Baroness Mary Warnock of Weeke, a philosopher and crossbench member and Life Peer of the United Kingdom's House of Lords, participated in several national British committees of inquiry that dealt with ethical and policy issues surrounding animal experimentation, pollution, genetics, and euthanasia to educational policies for children with special needs. One of these was the Committee of Inquiry into Human Fertilization and Embryology, of which Warnock was the chair. The 1985 Warnock Report issued subsequent to this inquiry led to the Human Fertilisation and Embryology Act of 1990, passed in the British House of Commons, and to the creation of the UK Human Fertilisation and Embryology Authority in 1991. Warnock has published a number of books on topics including existentialism, imagination, reproductive rights and research ethics, euthanasia, the place of religion in politics, as well as several memoirs.
In 1984, human genetics and reproduction researcher and physician Joseph D. Schulman founded the Genetics and IVF Institute, an international organization that provides infertility treatment and genetic services to patients. IVF stands for in vitro fertilization, an infertility treatment in which a female egg is fertilized by male sperm outside of the female body. GIVF is headquartered in Fairfax, Virginia, in association with Inova Health System, formerly called the Fairfax Hospital Association, one of the largest regional hospital systems in the United States. GIVF offers multiple infertility and genetic services including IVF, donor egg and donor sperm programs, prenatal genetic diagnostic testing, and sex selection technology. GIVF was one of the first medical facilities in the United States to offer IVF and has innovated other infertility treatments and genetic services.
The Assisted Human Reproduction Act (AHR Act) is a piece of federal legislation passed by the Parliament of Canada. The Act came into force on 29 March 2004. Many sections of the Act were struck down following a 2010 Supreme Court of Canada ruling on its constitutionality. The AHR Act sets a legislative and regulatory framework for the use of reproductive technologies such as in vitro fertilization and related services including surrogacy and gamete donation. The Act also regulates research in Canada involving in vitro embryos. The AHR Act was the first law in Canada to regulate the use of reproductive technologies and related research. Most other Canadian policies on AHR rely on the Act and its provisions. By 2015, Canada was one of only a few countries worldwide to comprehensively address assisted human reproduction through policy.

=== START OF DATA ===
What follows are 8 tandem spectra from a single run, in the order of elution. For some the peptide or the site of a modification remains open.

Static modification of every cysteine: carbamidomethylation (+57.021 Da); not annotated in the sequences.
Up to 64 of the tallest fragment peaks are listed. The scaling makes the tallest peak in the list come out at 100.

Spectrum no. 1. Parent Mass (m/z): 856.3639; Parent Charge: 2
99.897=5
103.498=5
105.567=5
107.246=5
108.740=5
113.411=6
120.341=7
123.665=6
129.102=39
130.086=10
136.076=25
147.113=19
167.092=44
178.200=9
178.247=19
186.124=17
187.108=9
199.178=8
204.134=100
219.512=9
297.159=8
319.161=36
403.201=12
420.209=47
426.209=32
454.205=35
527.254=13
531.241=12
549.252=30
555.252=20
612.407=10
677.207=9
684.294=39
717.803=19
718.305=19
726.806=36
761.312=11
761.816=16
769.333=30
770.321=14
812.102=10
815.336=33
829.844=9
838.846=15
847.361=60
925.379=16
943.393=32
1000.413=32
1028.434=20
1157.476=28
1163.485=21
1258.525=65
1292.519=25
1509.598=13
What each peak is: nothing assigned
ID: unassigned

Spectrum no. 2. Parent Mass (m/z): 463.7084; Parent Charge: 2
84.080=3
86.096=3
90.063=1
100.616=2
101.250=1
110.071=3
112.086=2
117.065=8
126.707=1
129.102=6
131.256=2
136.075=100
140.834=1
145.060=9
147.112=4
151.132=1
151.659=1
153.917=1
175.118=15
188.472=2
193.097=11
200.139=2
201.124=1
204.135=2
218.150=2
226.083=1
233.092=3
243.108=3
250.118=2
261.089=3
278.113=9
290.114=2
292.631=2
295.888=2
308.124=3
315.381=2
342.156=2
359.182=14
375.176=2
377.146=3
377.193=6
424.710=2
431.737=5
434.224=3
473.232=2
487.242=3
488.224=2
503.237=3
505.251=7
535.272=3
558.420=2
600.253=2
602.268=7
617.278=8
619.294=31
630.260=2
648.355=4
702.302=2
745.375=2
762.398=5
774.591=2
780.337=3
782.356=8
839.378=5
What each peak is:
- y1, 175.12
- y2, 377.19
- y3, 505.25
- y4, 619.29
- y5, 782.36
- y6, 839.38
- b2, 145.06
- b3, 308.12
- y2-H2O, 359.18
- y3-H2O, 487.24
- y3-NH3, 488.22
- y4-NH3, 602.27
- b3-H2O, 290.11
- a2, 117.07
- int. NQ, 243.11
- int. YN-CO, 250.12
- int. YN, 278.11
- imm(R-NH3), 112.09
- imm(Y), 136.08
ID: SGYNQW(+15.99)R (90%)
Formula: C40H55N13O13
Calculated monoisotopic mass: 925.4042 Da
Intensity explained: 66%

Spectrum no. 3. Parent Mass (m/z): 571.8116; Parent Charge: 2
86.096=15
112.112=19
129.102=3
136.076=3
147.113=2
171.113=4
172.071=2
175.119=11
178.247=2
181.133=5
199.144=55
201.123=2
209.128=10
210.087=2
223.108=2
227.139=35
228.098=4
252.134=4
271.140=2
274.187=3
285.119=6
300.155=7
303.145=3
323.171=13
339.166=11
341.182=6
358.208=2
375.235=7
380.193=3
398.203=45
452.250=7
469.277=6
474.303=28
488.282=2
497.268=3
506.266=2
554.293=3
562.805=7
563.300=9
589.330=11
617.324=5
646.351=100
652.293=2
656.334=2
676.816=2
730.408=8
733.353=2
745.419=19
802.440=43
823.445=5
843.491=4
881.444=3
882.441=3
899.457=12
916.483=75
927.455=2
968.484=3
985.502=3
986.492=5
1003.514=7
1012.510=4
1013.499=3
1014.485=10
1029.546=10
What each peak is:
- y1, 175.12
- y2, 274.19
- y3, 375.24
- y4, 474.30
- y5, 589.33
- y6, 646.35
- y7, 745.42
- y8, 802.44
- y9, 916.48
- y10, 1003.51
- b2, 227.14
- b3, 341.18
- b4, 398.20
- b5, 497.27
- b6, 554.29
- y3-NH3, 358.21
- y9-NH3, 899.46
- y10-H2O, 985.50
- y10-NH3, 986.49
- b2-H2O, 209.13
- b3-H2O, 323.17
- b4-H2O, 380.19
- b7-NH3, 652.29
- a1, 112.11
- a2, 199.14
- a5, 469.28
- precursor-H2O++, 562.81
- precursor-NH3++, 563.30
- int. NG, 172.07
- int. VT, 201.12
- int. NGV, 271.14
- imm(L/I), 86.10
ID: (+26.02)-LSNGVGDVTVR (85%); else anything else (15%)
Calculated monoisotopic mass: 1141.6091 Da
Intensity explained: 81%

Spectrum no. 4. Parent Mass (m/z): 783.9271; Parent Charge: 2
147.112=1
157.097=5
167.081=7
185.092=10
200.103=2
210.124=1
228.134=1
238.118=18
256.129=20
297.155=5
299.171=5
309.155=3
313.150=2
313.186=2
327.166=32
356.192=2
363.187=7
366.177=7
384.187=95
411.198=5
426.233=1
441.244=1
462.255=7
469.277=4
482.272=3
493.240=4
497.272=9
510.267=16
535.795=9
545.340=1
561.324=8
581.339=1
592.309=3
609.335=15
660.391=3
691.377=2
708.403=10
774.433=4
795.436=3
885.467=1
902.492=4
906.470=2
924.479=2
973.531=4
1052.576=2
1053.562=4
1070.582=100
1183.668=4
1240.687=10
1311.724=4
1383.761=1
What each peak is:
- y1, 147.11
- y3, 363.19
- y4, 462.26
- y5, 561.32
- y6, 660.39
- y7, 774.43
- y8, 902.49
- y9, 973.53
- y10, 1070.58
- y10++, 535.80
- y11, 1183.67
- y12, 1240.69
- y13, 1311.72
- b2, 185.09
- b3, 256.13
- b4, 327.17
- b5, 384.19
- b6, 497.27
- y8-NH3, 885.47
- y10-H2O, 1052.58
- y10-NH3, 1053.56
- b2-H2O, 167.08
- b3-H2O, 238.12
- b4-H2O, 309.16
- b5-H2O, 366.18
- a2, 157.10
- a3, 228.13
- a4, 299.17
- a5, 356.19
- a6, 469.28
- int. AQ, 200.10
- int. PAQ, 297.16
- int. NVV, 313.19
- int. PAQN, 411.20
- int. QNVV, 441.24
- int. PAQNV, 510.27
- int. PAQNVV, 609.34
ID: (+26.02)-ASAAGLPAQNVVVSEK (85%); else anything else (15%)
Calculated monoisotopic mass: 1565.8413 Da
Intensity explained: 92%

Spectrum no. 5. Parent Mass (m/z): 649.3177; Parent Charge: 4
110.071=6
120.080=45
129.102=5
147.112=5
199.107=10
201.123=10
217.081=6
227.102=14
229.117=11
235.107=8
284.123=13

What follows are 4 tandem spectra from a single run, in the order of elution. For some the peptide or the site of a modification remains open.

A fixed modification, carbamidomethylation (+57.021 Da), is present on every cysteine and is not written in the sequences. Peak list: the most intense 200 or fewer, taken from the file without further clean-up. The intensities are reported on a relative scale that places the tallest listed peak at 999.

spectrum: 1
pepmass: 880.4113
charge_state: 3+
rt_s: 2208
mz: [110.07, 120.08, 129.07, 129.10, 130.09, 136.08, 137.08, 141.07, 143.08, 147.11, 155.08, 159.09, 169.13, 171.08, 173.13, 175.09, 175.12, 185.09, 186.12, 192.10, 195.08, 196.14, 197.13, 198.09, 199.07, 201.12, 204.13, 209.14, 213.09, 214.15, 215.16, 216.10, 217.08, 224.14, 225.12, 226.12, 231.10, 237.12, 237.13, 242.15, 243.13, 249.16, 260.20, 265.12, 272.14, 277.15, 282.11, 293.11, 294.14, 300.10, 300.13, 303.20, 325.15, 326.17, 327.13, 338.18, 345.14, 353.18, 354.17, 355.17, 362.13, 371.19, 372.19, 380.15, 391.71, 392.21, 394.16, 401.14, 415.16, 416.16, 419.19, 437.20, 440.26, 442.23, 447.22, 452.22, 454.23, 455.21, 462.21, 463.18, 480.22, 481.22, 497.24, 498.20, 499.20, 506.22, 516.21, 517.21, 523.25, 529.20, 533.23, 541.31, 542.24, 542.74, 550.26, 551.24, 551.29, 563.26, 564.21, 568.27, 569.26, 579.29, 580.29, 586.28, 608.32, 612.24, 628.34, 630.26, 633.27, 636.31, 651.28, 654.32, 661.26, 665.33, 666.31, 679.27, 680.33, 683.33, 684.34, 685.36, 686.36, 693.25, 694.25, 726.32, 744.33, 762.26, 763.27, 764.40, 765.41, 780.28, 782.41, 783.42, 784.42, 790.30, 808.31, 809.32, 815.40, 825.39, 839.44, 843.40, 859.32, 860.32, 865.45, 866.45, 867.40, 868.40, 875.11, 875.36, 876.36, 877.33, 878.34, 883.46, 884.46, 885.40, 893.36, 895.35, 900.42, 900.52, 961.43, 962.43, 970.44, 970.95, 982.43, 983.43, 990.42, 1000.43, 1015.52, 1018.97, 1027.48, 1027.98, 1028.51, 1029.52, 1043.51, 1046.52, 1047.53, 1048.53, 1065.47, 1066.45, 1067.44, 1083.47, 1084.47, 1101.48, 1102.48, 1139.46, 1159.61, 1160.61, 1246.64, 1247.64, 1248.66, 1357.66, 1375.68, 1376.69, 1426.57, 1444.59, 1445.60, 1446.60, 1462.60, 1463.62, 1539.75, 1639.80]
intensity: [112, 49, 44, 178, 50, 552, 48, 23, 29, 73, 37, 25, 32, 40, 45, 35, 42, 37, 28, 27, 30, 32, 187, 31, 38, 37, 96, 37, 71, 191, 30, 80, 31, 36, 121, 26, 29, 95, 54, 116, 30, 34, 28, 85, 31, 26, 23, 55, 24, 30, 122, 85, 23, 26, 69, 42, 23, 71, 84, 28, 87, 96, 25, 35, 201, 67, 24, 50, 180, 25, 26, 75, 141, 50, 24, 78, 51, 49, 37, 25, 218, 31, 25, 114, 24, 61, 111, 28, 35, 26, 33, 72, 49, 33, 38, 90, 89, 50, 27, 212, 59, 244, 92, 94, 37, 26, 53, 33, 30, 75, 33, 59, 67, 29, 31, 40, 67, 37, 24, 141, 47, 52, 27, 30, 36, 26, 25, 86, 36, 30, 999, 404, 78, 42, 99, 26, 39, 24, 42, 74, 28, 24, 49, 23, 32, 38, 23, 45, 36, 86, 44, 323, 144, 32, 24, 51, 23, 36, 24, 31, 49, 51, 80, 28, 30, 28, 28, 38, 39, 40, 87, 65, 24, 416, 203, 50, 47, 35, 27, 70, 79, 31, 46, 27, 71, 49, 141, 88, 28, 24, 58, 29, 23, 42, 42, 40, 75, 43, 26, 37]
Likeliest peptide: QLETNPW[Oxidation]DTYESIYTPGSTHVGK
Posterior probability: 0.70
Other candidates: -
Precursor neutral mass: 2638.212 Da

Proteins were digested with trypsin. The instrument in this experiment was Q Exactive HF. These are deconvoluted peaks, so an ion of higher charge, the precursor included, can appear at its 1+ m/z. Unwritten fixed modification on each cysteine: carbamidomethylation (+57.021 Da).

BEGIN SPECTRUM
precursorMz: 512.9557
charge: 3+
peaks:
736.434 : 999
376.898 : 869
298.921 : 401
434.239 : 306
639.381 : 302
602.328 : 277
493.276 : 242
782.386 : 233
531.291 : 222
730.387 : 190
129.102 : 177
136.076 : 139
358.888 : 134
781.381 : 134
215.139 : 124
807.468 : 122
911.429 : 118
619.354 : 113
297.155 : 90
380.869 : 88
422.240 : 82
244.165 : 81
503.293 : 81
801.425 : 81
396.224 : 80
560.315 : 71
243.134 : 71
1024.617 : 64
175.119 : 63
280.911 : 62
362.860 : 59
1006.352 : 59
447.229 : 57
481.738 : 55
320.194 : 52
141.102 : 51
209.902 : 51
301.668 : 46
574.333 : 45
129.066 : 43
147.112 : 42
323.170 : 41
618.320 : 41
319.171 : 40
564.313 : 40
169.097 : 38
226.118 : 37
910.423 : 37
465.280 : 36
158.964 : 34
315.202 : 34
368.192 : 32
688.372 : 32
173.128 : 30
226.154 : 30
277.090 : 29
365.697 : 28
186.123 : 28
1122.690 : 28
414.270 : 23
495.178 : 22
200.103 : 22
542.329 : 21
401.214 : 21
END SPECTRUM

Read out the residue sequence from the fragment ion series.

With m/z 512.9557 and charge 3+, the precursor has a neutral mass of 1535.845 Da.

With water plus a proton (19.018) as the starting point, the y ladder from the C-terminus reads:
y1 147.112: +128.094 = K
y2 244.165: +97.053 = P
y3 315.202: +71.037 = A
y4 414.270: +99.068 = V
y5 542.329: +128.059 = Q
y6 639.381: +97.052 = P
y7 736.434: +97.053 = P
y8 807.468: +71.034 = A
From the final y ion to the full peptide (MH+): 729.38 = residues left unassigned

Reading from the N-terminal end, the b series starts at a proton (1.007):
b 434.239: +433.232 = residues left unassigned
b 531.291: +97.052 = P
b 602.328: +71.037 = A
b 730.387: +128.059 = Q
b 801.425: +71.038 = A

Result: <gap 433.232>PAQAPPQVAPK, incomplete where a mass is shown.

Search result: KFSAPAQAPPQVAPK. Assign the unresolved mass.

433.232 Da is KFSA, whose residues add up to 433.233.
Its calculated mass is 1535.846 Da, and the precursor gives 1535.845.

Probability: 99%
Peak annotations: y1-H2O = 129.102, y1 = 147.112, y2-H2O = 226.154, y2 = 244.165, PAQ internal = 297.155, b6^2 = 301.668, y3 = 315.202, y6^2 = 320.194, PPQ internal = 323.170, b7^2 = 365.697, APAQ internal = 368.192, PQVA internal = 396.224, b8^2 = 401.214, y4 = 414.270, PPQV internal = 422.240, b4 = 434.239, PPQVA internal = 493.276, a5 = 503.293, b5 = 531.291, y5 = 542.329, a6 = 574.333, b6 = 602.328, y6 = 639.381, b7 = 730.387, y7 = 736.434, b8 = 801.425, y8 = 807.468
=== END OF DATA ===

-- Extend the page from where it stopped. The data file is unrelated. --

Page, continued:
The Human Fertilisation and Embryology Act 1990 established the legal framework that governs infertility treatment, medical services ancillary to infertility treatment such as embryo storage, and all human embryological research performed in the UK. The law also defines a legal concept of the parent of a child conceived with assisted reproductive technologies. Section Five of the Act establishes the Human Fertilisation and Embryology Authority, the first of its kind in the world, to enforce and regulate the responsibilities that scientists, doctors, and prospective parents have towards embryos and to each other. Upon introducing the act to the House of Commons, the Secretary of State for Health of the time, Kenneth Clarke, said the bill was in his opinion the most important piece of legislation considered by the government in two decades.
In 2016, Runaway Films released the documentary Vegas Baby. The film, directed by Amanda Micheli, follows three women who struggle with infertility problems as they undergo in vitro fertilization, or IVF treatment, to become pregnant. In IVF treatment, a woman’s egg is fertilized by a sperm outside of the woman’s body. Once the sperm fertilizes the egg, a fertility doctor places the fertilized egg back into the woman’s uterus. The three women in the film enter the I Believe contest hosted by the Sher Institute of Reproductive Medicine in Las Vegas, Nevada. A panel of judges chooses the winner, who is awarded a free single cycle of IVF treatment. Although only one of the women presented in the documentary wins the contest, the other two women still undergo IVF treatment. Vegas Baby brought awareness to both the infertility problems experienced by couples and IVF treatment as an alternative method for causing pregnancy.
In 2012, the production company Waddell Media Production released the documentary The Baby Makers. The four-part series, directed and produced by Edel O’Mahony, follows multiple couples in Northern Ireland struggling with infertility problems as they utilize different treatments such as in vitro fertilization, or IVF, egg donation, and egg freezing. IVF is a procedure in which a woman’s egg is fertilized by a sperm outside of her body. Once the sperm fertilizes the egg, a fertility doctor places the fertilized egg back into the woman’s uterus. A narrator narrates the film, which features interviews with gynecologists and clinical embryologists. The Baby Makers brought awareness to infertility problems that couples in Northern Ireland experienced and IVF treatment, egg donation, and egg freezing as alternative methods for getting pregnant.